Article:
Phytates on the other hand can bind with mineral in your digestive system and prevent your body from absorbing them. These can also be made safe by fermenting, which is great since they are abundant in whole grains. So soak your grains overnight before cooking them and ferment dough as much as possible!
Sprouting or soaking, however you want to look at it, also causes other changes in the seed. The nutrients in a seed are stored in a way that makes them as stable as possible so that the plant embryo has the longest length of time to possibly sprout in. They aren’t in a form that’s readily available to use in our bodies anymore than they are to the plant. Your digestive enzymes can of course still get something out of them but not as much as when sprouted. By initiating the growing process nutrients in the plant start to change into more usable forms and whole new nutrients are created in the processes.
I could go on and on and on about the benefits but lets get to how you actually do this whole sprouting thing!
It really is simple
You need raw almonds or anything else for that matter. Roasted and or otherwise cooked seeds won’t sprout!
Add the amount of almonds you (and your feathered friends) will eat in a couple days to a jar.
Add cold water and vigorously rinse your almonds.
Cover them with twice there volume of water.
If you are able, change the soaking water. It helps prevent souring or microbial growth in warm weather and helps keep the almonds loose in the jar.
You don’t need to add anything to the soaking water. Seeds naturally deactivate the compounds with just water; they must in order to successfully germinate and grow into a plant.
Different seeds will need different lengths of soaking and then sprouting time-where they are out of water but you rinse multiple times a day. I soak Almonds overnight, sometimes a little longer and usually continue to let them sprout for two days before we eat all of them.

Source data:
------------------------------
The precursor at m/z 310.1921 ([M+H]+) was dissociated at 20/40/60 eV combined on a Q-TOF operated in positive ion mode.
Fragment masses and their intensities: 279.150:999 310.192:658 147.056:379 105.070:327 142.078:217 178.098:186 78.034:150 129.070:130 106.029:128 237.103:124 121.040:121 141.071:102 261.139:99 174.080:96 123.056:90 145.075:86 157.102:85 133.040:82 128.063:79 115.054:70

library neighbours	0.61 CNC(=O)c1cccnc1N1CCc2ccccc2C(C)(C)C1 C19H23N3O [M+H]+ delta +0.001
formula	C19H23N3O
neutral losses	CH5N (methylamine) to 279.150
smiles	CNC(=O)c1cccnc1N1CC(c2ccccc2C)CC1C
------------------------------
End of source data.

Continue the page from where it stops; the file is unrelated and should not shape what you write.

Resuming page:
A lot of people refrigerate sprouts but I actually think that most of the time that’s a bad idea. Seeds in the ground usually rot when they get cold and wet, which is what is going to happen in the fridge. Unless they are dry in which case the sprouts will be under stress and likely dieing, not something I want to eat.
So, instead, my sprouts stay out on the counter at room temperature, growing temperature, I continue to rinse them multiple times a day until they are used up, never more than a week. I do add sprouts to my chop which is frozen and they hold up nicely, I really don’t know how much is lost from freezing them but considering many seedlings can take a light frost it probably isn’t too bad.
Sprouted nuts are used to make nut milks, you can eat them just for a snack or use them in place of dry almonds most of the time. People also dehydrate the soaked almonds so they have a texture more similar to unsprouted almonds but with the health benefits of having been sprouted. Since writing this post I’ve started dehydrating sprouted almonds and I love them. They retain the sweetness of a sprouted almond and they end up being more crunchy, you really should give it a try!
That’s all there is to it! Just rinse them, soak them, change the water and keep rinsing them throughout the day until you eat them all!
This post is participating in The Frugal Days, Sustainable Ways #84, Real Food Wednesday, the Homestead Barn, The HomeAcre #32 and Healthy Tuesdays #56 blog hops, Head on over to find other great blogs like ours!